Our lab has had a longstanding, fifteen-plus year research collaboration to investigate genetic issues that are of importance to the Turtle Mountain Band of Chippewa Indians and surrounding Tribal community members. Another important goal of our lab is to enhance the biomedical research infrastructure at the Turtle Mountain Community College (TMCC), which has allowed continued genetic and epidemiologic research to be conducted by American Indian Investigators and TMCC students to encourage self-determination and increase research capacity.
Our Larger Genetics and Pre-Eclampsia Study
Preeclampsia is a common condition characterized by high blood pressure during pregnancy, which can be life-threatening to both mother and child. Elucidating potential genetic associations with preeclampsia was the aim of Dr. Lyle Best, an Indian Health Services family practitioner who started the study at Turtle Mountain Community College (TMCC). The lab has since associated three genetic variants of the C-reactive protein (CRP) to preeclampsia in Chippewa women and has observed that women affected by preeclampsia are at greater risk of developing hypertension later on in life.
Genetics and Cancer Study (A DaCCoTA Study)
Our immune system helps defend us from cells that have turned cancerous and a protein in our blood called C-reactive protein (CRP) is an important part of this system. As you know, we have found small changes in the gene that tells our bodies how to make CRP, which have an effect on risk of pre-eclampsia. It turns out that CRP might also have an effect on cancer, so our lab recently received funding to look into this as well. The genes that you inherit from each parent are not used by every cell in your body. The brain cells use a few thousand of the total 23,000 that you have, muscle cells use a different set and fat cells still another. If a cell is using the CRP gene, we say it is “expressing” it. Our skin and other tissues are constantly shedding cells and these can be picked up and tested for disease. That is how cancer of the cervix (mouth of the womb) can be found by a Pap smear. One of our staff may contact you to see if you would allow us to collect a few extra cells during a regular Pap smear, so that we can find out if the CRP gene is expressed in these cells and if the level is different, depending on the genes a person has inherited. American Indian women are about 2X as likely to die of cervical cancer as non-Indian women, so this is an important problem. The best way to avoid cervical cancer is to make sure you keep up your regular Pap tests and if you are younger, take advantage of the HPV vaccine; but we think this information might help doctors learn how to better prevent, detect and treat this cancer.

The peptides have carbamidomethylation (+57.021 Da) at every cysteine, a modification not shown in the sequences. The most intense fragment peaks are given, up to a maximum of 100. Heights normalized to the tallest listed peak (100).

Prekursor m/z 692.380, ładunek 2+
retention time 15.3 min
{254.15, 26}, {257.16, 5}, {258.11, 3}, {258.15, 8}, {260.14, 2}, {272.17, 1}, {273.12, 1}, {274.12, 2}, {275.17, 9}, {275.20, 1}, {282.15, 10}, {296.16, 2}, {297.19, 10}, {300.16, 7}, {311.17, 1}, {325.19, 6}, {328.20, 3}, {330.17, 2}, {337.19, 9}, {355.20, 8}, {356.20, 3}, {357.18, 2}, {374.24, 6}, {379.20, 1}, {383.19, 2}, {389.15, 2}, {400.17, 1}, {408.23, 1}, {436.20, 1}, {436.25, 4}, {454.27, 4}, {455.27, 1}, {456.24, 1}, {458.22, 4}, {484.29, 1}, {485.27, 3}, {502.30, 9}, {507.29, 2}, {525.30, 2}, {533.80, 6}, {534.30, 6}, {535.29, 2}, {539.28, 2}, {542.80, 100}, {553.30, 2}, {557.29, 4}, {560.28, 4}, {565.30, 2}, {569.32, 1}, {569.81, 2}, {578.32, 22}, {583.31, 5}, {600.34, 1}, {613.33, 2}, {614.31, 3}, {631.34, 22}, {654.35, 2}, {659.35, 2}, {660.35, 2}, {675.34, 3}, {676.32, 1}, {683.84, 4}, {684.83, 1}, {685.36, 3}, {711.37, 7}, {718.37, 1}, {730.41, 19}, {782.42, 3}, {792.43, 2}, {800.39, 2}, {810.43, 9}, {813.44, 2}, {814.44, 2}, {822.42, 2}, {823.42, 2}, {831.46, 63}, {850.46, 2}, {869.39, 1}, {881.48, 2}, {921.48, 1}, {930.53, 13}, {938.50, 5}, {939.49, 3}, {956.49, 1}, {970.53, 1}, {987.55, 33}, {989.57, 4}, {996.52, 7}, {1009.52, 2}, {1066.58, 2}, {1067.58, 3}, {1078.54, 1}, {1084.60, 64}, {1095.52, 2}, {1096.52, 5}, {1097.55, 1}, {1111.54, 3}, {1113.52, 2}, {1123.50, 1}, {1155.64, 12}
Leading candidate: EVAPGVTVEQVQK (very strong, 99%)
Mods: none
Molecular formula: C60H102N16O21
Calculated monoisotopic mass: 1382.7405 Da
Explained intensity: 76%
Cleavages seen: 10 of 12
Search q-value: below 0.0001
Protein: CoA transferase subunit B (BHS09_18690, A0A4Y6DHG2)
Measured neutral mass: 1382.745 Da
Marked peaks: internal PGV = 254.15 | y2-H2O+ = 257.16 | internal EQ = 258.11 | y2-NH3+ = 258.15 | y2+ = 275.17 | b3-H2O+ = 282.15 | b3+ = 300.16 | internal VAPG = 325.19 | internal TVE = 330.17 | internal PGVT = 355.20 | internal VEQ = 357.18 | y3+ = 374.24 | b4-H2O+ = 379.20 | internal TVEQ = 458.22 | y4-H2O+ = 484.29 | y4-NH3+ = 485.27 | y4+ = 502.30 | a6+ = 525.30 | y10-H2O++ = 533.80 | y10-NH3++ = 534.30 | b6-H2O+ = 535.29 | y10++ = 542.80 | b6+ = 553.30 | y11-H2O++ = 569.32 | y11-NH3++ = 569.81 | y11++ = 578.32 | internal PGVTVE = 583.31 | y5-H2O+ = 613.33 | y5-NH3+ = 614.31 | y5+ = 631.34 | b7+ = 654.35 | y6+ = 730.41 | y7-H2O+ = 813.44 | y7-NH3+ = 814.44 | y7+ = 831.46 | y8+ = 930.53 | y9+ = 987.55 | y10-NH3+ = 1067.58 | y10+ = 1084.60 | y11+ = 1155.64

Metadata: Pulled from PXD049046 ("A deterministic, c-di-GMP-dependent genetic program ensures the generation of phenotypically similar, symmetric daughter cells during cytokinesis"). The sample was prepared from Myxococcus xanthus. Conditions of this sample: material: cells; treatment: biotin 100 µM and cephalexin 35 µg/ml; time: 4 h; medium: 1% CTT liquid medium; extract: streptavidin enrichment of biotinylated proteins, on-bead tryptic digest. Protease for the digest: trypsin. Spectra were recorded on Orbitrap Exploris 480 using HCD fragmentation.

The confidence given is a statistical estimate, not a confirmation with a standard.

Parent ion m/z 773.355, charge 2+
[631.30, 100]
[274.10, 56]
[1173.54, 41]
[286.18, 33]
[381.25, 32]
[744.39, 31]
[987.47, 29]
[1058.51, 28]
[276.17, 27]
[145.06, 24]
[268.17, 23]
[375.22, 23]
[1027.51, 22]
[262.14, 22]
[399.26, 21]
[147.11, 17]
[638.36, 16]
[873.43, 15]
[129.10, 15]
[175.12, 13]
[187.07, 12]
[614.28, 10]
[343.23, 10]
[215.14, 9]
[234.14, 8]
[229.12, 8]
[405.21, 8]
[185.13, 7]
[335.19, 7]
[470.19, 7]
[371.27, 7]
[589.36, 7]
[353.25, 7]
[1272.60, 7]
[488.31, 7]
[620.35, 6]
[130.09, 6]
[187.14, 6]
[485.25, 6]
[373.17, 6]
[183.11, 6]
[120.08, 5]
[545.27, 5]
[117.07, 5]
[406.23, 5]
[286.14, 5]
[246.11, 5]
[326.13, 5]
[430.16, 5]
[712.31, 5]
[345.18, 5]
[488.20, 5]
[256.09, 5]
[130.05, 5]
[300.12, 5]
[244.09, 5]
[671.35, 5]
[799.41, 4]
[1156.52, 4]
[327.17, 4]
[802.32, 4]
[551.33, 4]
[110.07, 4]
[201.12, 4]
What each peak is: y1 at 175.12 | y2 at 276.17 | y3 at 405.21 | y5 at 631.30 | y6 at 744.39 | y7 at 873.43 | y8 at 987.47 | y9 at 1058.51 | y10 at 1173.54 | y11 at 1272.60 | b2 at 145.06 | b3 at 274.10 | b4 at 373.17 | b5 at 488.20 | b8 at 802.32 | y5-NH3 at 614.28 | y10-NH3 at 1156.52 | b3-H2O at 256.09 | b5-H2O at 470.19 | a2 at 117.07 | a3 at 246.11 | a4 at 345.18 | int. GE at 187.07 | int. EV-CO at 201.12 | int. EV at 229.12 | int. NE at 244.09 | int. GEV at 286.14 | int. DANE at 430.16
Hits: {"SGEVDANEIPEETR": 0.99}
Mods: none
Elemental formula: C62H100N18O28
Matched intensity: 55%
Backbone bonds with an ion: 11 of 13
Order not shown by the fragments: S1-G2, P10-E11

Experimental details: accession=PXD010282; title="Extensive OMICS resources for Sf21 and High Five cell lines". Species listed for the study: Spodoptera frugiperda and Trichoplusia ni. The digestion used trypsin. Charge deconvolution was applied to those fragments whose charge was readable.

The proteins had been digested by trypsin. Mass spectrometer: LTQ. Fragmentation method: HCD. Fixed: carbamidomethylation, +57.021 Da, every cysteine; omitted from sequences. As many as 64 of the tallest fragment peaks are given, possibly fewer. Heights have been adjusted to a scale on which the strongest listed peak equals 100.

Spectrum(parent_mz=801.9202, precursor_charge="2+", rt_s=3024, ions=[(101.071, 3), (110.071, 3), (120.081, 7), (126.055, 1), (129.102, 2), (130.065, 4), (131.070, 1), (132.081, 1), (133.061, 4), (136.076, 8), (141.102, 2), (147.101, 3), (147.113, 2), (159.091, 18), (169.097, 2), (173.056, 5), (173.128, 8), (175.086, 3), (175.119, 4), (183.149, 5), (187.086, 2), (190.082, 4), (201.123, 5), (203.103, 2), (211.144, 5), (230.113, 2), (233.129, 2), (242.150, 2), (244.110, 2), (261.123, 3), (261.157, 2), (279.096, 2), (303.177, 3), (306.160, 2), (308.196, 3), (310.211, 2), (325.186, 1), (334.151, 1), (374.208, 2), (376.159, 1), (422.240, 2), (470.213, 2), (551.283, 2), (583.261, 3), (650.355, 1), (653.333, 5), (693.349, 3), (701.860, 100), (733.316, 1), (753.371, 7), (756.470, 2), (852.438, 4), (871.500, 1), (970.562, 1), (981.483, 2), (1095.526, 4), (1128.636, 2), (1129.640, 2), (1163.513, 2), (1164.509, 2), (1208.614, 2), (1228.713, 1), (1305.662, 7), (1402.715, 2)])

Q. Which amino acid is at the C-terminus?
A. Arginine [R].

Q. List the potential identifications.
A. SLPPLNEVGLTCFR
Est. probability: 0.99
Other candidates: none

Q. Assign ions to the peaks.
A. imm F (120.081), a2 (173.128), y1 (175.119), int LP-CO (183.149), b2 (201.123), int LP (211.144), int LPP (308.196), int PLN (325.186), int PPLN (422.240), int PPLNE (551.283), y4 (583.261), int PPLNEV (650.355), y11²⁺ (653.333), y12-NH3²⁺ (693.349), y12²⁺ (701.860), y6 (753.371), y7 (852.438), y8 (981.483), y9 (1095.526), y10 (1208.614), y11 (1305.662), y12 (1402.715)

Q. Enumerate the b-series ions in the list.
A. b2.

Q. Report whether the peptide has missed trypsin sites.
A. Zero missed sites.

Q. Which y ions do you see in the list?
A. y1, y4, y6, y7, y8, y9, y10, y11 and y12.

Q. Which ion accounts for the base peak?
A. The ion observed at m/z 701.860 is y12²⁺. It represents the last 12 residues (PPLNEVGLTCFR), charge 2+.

ethnographic (interview) study
Krystal Tsosie will also examine in greater depth the bioethical issues around engaging tribal communities in genomics research. Because the larger Genetics and Pre-Eclampsia Study represents one of few genomics studies that have been based in a Native American Tribal community investigating a clinical phenotype, our lab has the unique opportunity to interview participants that have been involved in the study. We can use what we have learned to help inform best practices for future community-based genomics research.
Our lab also works with other Tribal communities and partner collaborations in other projects:
- Strong Heart Study
- Factors Influencing Pediatric Asthma (FIPA)
- Environmental health effects relating to arsenic and heavy metal exposure from private well water